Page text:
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Chasms and Bridges: Religion and Secularity in a Polarised World

TASA Sociology of Religion Symposium

29th September 2017: Western Sydney University City Campus

The contemporary world is marked by growing polarisation across a number of spheres: economics, sexuality, medicine, science, feminism and the family are places of ideological contest and large, seemingly insurmountable chasms are opening up between opposing positions. Populist, far-right, and ethno-nationalist parties and politicians enjoy increased popularity and electoral success; these conservative political impulses are matched by a reinvigoration of anti-fascist, feminist, anti-racists, and democratic movements. This polarisation is not specific to one region or culture, but is rather a global phenomenon. Increased migration and knowledge mobility, coupled with significant changes in social attitudes and practices, increasingly bring citizens into contact with radically different people and divergent ideas, requiring the (often fraught) process of negotiating living in the same spaces (both physical and online) with deeply different others. As pluralism in religion and politics increases, how will societies manage relationships across lines of difference? What ‘bridges’ can we discover to encourage citizens to communicate and form connections across these chasms, and see moral value in people across difference? In this vein, multi-faith, ecumenical, and centrist efforts to bridge the gaps in these polarising issues are also part of the picture. This symposium seeks to open discussion amongst emerging and established sociologists on the place of religion (including secular and non-religious views) in these various debates and movements. We welcome contributions analysing the role of religions and religious actors in any of these spheres (globally or within Australia), and encourage reflections on the limitations of religion or religious framing in such environments. The Symposium runs over a full-day at the University of Western Sydney’s Sydney City Campus, with two key note lectures and a series of work-in-progress roundtables.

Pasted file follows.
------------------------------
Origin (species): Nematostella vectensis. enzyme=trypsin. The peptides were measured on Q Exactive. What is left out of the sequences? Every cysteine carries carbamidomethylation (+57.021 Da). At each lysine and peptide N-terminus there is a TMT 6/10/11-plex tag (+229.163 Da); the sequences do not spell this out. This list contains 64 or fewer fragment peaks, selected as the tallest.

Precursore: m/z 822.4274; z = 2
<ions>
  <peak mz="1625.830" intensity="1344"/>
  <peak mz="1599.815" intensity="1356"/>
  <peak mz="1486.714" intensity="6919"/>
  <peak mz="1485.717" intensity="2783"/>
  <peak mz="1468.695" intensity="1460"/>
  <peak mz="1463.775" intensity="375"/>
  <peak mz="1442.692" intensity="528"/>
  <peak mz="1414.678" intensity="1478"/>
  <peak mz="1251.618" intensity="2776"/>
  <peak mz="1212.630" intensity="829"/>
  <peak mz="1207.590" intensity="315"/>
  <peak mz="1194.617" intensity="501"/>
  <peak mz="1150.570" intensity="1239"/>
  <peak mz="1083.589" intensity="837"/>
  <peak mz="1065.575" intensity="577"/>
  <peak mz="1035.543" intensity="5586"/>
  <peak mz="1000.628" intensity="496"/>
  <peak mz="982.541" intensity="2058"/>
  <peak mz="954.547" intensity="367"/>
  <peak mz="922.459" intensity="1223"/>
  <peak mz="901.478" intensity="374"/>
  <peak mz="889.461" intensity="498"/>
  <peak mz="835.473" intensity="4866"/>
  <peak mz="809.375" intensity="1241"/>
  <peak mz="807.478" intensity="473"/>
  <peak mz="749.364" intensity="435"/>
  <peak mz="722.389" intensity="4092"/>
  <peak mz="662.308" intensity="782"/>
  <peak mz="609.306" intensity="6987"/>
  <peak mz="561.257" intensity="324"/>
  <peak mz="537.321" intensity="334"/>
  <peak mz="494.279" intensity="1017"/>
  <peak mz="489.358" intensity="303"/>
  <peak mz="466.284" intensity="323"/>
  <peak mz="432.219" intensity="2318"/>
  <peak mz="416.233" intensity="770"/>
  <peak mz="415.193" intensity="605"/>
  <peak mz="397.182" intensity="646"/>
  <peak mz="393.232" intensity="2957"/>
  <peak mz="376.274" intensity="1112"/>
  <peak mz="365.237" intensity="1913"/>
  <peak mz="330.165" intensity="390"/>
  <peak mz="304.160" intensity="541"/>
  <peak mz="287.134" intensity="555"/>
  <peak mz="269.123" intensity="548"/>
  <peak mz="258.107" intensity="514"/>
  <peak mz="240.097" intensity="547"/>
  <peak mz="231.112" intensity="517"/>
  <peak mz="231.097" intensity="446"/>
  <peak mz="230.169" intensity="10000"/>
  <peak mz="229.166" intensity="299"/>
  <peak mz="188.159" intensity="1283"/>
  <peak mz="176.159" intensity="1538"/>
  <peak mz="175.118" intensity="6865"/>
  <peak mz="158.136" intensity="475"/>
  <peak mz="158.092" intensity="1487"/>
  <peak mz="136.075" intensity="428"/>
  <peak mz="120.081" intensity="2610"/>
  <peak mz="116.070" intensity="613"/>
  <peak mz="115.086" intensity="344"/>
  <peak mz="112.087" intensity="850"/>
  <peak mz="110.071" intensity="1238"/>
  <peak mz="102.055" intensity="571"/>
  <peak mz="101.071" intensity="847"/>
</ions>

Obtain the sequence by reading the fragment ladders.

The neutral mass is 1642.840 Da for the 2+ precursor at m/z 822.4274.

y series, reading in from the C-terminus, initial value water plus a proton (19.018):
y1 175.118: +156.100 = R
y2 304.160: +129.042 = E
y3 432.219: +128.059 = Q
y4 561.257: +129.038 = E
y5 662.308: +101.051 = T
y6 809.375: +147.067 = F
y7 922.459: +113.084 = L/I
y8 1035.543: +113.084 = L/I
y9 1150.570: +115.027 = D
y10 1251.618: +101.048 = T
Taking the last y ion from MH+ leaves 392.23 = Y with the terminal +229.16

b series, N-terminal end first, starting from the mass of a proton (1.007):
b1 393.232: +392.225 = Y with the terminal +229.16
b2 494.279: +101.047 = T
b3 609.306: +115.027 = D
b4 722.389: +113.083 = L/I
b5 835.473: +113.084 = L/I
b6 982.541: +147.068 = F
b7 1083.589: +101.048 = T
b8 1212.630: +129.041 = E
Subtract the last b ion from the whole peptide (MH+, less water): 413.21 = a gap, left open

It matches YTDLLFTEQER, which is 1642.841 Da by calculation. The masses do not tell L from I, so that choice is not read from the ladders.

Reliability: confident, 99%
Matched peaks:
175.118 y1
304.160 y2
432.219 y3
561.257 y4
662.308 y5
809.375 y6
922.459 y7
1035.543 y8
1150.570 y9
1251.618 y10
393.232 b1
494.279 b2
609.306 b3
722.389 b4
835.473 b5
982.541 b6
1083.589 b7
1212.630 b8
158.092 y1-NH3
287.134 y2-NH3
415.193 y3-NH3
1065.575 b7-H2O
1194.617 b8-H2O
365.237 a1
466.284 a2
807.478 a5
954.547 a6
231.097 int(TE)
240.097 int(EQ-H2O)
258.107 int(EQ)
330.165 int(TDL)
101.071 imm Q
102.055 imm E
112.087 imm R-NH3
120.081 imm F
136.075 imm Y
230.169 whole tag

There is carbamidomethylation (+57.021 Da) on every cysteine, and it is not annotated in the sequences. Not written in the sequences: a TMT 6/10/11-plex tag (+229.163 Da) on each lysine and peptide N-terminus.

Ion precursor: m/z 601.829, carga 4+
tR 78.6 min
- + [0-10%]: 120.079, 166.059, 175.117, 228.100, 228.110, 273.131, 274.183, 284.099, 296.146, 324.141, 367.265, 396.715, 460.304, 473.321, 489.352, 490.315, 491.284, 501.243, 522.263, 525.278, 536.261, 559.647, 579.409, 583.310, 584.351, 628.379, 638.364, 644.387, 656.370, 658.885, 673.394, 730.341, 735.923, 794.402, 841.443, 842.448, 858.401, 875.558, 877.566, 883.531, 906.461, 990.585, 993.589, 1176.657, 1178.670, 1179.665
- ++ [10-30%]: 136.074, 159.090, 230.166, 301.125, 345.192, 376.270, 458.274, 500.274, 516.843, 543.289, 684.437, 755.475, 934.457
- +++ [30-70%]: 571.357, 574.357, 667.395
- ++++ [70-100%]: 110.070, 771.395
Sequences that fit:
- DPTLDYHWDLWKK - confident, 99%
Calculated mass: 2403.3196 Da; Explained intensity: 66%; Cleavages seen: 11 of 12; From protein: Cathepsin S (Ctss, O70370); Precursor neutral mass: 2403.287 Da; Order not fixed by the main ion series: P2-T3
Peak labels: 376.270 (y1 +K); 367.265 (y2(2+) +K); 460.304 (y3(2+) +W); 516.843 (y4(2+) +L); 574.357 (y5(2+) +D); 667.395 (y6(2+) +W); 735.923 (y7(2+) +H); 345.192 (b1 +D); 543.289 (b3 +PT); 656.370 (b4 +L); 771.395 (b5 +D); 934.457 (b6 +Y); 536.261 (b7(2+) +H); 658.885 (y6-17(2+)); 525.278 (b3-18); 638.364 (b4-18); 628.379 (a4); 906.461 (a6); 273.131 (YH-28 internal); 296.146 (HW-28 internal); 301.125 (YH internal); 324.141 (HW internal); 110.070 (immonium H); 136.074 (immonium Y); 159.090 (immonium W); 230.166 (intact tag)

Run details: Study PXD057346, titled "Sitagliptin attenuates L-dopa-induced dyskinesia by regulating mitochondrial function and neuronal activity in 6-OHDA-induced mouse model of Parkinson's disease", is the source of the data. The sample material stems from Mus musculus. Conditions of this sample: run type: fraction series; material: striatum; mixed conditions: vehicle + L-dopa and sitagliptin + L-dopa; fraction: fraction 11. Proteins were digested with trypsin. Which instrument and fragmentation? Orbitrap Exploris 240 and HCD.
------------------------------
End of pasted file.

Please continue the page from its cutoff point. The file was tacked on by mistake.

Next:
Key Note Addresses

Professor Marion Maddox and Associate Professor Alphia Possamai-Inesedy will present key note lectures.

Call for Participation

We are accepting expressions of interest to participate in the roundtables and/or attend the symposium: please send a short (200 word) statement about your research area/interests and how they relate to the theme. Although we will prioritise the presentation of PhD and ECR work in the roundtables, we encourage established scholars to attend to provide feedback on the work of emerging sociologists and to participate in the event.


There will be a nominal registration fee for all attendees and presenters: $15 full and $10 students & TASA members.

Register here


We are pleased to announce the availability of 8 travel bursaries for rural and out-of-state post-graduate students and unwaged/unaffiliated ECRs (up to 5 years post-PhD) of up to $150.

If you would like to apply for a bursary, please provide a short statement indicating your place of residence, details of your student status/candidature (for post-graduate students), or details of your PhD award and current work status (for ECRs). You must be a TASA member to be eligible for a bursary.

Please send your expressions of interest and bursary applications to by 18 August 2017.